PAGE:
August 29, 2012
Words mean things, very specific things, and we should choose them with forethought and care. Almost every word we use is loaded up with connotation — all that baggage we attach to words through their context and common usage. For example, would you rather be called “slender” or “scrawny”? Strictly speaking, they mean the same thing — below average weight. But I’d be hard-pressed to find a person who would prefer to be called “scrawny,” which carries connotations of weakness, unattractiveness, and an underdeveloped physique.
As the U.S. political season comes into full swing, the power of words becomes ever more obvious. Small fumbles in word choices can become national news, and a particularly clever or powerful turn of phrase can move crowds of thousands to cheers or tears. I analyze rhetoric all the time; I can’t seem to help it. So I pay attention to what candidates on both sides are saying out of pure fascination for the ways powerful people use rhetoric to move nations.
Back in 2008, we saw one of the more effective campaigns, rhetorically speaking, of recent decades. With the simplest of ideas and slogans — “Hope,” “Change,” and “Yes we can” — the Obama campaign moved the political needle with strong appeals to pathos (emotions) that helped propel their man into the White House on a tide of positive feelings and goodwill. It occurs to me today, though, that despite its success, the “Yes we can” slogan suffered from a flaw that has emerged only in retrospect.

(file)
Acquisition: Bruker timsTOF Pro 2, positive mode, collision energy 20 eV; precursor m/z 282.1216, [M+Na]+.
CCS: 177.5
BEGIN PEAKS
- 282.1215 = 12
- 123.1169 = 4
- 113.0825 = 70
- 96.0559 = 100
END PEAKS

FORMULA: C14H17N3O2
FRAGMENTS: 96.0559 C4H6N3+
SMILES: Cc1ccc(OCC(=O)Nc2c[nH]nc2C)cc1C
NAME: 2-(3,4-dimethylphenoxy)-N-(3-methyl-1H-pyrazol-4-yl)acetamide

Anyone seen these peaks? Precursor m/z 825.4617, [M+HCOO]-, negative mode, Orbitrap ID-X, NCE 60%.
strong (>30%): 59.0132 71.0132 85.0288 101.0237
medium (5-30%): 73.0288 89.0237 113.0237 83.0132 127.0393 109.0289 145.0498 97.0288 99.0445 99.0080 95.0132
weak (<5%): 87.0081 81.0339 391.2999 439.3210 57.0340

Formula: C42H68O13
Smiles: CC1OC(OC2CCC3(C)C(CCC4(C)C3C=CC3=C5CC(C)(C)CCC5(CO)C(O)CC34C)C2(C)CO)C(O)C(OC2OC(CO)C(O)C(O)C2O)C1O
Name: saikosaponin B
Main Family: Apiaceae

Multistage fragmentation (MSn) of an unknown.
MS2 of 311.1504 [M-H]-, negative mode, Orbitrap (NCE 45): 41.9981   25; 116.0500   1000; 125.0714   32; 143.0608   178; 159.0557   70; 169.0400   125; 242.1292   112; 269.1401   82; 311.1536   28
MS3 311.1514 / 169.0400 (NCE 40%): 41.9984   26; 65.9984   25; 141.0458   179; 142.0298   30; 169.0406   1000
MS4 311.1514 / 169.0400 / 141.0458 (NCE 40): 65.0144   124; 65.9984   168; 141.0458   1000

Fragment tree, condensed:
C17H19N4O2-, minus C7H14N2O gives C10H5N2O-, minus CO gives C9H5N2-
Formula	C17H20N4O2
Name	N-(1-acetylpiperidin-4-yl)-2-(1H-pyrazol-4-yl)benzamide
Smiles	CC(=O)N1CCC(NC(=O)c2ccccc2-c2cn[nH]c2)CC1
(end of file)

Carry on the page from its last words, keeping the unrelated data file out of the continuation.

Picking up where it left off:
The word “can” should have been “will.”
It’s exactly the same as the evolution I went through in my understanding of the children’s story of The Little Engine That Could. As I got older, wiser, and more experienced, I decided that, instead of “I think I can,” the Little Engine should have been saying, “I can! I can! I can!” I realized that “I think I can” is very unsure and self-sabotaging at its core. If the purpose is to use the power of positive thinking to achieve goals, then take out the ambiguity of the “I think” part.
Continuing that line of thought, it dawned on me that even “I can!” is not strong enough to translate into success. Of course I can. But being able to do something and actually executing it are two very different things. I decided that the Little Engine likely would have had even greater and faster success if he had chanted, “I WILL!” That’s not just a warm, fuzzy feeling. That’s actual resolve. That’s a firm intention that is far more likely to lead to action and desired outcomes. Yes, the Little Engine made it over the mountain. I just have to wonder if it would have been nearly as stressful an ordeal if he had just done it with less talking and hand-wringing involved.
Consider the rhetorical difference between “Yes we can” and “Yes we will.” They’re very different in meaning, aren’t they? Just because we can do something doesn’t in any way mean we will do it; and if we stop with “We can,” we may never have the opportunity to say “We did.”
Would things today be different if the message had been “Yes we WILL”? Can a single word change the fate of nations and the world? I don’t know the answer to that with certainty, but I’m inclined to say that yes, it can. I certainly believe that word choice can change my own ability to achieve my personal and professional goals. I catch myself all the time — ALL the time — trying to psyche myself up for a challenge by telling myself, “I can do this!” And then I actively shift that thinking to “I WILL do this.” I find that it completely changes my mindset in a way that raises my chances for success exponentially.